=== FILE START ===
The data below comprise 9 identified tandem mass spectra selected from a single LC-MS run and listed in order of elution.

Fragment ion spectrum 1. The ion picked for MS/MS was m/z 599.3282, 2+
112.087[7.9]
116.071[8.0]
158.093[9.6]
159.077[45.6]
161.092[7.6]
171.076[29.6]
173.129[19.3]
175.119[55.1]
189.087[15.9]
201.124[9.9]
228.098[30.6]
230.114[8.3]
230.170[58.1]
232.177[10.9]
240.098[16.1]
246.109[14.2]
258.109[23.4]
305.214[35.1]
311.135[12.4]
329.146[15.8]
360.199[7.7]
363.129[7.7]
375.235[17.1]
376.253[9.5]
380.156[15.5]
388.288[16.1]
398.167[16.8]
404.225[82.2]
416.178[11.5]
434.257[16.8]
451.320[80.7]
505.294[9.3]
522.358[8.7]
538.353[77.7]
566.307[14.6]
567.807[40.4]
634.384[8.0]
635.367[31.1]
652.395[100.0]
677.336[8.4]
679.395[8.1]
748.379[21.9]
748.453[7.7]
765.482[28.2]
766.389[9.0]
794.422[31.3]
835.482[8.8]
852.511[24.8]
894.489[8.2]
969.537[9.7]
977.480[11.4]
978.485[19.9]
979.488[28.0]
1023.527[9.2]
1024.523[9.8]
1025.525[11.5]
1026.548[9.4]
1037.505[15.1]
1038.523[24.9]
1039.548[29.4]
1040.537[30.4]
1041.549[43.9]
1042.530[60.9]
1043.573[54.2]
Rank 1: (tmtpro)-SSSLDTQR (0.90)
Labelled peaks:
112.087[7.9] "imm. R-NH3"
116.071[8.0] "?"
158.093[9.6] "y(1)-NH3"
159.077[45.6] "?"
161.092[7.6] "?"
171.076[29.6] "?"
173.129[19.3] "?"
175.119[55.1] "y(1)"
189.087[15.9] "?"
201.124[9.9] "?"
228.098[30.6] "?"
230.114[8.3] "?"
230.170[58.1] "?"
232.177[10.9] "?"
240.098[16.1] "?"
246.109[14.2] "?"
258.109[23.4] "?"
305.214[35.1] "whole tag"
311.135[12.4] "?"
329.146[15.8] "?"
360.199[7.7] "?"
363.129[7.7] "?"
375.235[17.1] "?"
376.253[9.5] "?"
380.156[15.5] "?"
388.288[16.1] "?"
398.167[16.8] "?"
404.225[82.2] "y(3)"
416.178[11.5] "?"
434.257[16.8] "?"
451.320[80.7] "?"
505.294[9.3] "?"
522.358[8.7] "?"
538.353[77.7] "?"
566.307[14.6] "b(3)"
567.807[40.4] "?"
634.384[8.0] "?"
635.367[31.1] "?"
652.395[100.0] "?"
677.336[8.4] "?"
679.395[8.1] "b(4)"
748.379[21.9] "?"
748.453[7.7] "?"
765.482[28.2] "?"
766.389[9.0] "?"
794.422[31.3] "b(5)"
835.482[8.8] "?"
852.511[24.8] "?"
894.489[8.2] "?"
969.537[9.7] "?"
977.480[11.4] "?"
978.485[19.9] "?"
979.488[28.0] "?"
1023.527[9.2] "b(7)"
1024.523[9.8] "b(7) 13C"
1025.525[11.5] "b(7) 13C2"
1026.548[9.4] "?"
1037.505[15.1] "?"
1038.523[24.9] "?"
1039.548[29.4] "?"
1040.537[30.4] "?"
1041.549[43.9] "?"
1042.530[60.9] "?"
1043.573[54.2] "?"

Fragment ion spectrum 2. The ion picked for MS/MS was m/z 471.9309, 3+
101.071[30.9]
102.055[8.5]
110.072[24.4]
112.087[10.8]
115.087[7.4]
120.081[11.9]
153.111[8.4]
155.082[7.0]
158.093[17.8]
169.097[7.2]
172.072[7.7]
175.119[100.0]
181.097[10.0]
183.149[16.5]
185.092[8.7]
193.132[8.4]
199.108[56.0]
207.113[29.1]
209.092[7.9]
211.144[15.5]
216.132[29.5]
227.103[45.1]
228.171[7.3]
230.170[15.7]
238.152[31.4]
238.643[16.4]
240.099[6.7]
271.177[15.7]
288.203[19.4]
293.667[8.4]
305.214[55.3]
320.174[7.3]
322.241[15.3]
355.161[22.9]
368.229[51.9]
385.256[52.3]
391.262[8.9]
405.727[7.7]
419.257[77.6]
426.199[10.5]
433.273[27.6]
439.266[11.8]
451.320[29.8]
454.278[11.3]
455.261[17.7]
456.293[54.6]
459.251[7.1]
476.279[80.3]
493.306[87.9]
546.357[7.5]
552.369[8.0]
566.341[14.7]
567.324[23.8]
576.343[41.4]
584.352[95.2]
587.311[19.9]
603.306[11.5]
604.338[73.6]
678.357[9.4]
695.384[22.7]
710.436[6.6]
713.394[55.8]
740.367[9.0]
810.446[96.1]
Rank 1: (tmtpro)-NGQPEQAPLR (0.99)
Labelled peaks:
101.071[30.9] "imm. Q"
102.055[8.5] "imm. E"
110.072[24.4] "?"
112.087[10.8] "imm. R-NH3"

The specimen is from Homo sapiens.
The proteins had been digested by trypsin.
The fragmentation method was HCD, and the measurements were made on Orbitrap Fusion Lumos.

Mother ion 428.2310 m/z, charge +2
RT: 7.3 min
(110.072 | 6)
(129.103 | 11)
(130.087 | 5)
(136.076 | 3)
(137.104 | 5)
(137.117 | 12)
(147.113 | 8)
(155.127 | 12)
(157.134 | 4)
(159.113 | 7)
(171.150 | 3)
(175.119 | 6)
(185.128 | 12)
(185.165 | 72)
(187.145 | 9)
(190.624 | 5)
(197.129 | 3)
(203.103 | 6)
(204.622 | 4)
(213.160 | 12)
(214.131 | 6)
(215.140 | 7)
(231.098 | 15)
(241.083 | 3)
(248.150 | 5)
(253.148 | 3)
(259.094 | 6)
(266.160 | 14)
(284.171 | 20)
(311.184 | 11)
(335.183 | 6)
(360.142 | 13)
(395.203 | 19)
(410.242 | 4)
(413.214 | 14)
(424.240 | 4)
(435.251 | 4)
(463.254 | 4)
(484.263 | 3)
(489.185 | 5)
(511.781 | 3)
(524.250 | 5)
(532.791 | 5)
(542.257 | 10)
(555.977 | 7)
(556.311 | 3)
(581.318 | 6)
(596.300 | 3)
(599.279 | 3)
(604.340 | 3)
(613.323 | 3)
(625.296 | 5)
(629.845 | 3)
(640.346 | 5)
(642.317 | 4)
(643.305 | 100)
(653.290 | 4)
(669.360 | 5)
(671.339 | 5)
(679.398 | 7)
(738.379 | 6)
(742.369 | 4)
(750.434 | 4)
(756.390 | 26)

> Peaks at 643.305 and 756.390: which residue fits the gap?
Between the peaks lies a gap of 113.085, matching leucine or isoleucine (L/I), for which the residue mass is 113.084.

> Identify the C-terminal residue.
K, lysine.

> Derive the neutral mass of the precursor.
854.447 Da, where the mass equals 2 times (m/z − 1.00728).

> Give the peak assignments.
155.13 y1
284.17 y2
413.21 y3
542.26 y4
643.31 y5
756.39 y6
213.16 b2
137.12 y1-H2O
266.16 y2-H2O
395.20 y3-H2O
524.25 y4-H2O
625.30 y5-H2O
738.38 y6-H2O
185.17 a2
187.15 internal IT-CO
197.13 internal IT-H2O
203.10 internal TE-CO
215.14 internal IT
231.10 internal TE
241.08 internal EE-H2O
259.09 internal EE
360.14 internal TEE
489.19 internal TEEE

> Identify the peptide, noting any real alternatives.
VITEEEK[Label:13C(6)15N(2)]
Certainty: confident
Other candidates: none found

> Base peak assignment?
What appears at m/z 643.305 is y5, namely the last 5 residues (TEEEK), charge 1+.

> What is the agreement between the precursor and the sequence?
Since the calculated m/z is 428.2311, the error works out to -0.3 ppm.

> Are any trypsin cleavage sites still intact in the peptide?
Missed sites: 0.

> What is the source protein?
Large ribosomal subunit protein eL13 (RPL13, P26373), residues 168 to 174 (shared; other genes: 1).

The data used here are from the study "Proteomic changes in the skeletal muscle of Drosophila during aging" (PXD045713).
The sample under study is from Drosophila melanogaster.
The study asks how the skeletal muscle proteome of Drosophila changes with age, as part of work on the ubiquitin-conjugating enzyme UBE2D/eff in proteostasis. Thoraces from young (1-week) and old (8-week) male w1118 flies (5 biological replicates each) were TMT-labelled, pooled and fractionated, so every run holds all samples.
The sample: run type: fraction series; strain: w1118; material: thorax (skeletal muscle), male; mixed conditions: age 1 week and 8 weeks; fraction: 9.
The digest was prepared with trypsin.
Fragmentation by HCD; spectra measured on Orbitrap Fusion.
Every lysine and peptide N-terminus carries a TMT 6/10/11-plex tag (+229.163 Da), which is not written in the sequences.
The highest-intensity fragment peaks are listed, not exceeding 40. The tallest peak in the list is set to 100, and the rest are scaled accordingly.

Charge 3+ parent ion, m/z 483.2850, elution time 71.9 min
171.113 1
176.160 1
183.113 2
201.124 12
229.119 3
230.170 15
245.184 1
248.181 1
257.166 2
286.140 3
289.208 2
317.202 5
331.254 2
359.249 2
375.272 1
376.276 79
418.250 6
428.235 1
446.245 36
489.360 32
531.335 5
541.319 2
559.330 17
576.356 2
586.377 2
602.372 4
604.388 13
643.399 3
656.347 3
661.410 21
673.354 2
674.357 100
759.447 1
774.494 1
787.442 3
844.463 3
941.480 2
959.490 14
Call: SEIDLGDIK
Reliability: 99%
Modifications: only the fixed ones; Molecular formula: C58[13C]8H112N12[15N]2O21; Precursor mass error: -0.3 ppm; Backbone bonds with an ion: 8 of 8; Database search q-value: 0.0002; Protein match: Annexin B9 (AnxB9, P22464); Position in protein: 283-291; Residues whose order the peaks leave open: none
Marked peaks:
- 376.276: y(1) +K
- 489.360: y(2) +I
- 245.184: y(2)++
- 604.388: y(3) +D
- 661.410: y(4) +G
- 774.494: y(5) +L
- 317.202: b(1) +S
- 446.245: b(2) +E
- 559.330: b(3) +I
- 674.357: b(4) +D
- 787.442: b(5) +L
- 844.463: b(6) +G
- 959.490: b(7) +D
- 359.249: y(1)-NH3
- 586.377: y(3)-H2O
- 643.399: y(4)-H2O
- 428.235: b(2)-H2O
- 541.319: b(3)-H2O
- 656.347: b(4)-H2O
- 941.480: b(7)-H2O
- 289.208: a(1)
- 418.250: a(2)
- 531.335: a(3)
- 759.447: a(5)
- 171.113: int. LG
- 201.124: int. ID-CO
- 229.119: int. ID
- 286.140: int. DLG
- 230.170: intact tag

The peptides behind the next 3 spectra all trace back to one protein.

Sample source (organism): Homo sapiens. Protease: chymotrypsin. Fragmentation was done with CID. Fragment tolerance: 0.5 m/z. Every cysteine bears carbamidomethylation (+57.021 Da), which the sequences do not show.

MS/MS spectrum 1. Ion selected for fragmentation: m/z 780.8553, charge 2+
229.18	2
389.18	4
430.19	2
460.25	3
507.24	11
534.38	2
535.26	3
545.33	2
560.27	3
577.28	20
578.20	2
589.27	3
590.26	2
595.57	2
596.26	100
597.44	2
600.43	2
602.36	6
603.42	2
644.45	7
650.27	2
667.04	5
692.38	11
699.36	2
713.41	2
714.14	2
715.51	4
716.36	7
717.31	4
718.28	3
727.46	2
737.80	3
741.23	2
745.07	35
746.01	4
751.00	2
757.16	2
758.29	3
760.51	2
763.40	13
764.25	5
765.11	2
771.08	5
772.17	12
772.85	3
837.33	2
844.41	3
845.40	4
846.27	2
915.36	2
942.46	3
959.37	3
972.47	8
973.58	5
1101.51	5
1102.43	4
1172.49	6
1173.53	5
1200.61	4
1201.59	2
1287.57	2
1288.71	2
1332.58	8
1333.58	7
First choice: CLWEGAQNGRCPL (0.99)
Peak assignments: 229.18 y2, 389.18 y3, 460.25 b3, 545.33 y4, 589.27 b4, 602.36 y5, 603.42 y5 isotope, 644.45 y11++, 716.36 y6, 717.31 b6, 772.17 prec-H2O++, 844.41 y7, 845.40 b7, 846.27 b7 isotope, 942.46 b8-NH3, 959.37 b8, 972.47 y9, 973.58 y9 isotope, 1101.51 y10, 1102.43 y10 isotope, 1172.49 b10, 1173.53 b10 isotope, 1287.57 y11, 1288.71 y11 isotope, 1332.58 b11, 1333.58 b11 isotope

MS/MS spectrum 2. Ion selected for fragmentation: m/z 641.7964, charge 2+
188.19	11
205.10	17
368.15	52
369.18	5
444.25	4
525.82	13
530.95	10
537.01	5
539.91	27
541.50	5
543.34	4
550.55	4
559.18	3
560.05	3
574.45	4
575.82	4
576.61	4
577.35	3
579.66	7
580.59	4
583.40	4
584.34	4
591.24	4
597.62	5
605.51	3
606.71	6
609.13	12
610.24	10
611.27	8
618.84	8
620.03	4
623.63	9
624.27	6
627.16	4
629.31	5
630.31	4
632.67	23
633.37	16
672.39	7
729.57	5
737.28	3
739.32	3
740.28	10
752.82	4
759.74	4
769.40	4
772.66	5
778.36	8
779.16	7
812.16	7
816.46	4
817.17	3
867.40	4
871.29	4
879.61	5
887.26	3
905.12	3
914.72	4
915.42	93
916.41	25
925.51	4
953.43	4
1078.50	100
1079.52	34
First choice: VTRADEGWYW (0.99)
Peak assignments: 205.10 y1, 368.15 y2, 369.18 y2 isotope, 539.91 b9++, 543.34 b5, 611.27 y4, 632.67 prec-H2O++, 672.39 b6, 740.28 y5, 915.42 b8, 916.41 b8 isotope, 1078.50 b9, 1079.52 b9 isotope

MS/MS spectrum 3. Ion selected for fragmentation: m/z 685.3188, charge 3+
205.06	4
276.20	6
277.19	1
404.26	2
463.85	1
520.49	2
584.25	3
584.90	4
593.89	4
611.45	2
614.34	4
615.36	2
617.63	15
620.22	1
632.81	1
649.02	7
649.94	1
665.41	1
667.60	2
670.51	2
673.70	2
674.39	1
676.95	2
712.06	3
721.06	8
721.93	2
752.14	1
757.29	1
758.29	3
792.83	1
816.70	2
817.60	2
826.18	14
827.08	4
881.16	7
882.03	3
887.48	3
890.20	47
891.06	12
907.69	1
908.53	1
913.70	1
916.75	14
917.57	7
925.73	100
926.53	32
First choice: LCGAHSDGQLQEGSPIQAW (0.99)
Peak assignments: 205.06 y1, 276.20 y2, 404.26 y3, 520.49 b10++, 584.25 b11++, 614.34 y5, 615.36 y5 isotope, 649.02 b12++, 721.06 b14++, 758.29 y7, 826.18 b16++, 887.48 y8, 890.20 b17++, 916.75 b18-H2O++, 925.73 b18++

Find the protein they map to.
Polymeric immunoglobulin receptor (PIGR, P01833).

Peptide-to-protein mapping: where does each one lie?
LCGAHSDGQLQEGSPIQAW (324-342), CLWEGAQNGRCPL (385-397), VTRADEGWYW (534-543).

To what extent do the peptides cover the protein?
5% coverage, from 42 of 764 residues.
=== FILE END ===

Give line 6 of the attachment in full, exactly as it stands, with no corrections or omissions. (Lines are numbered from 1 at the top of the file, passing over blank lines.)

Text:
159.077[45.6]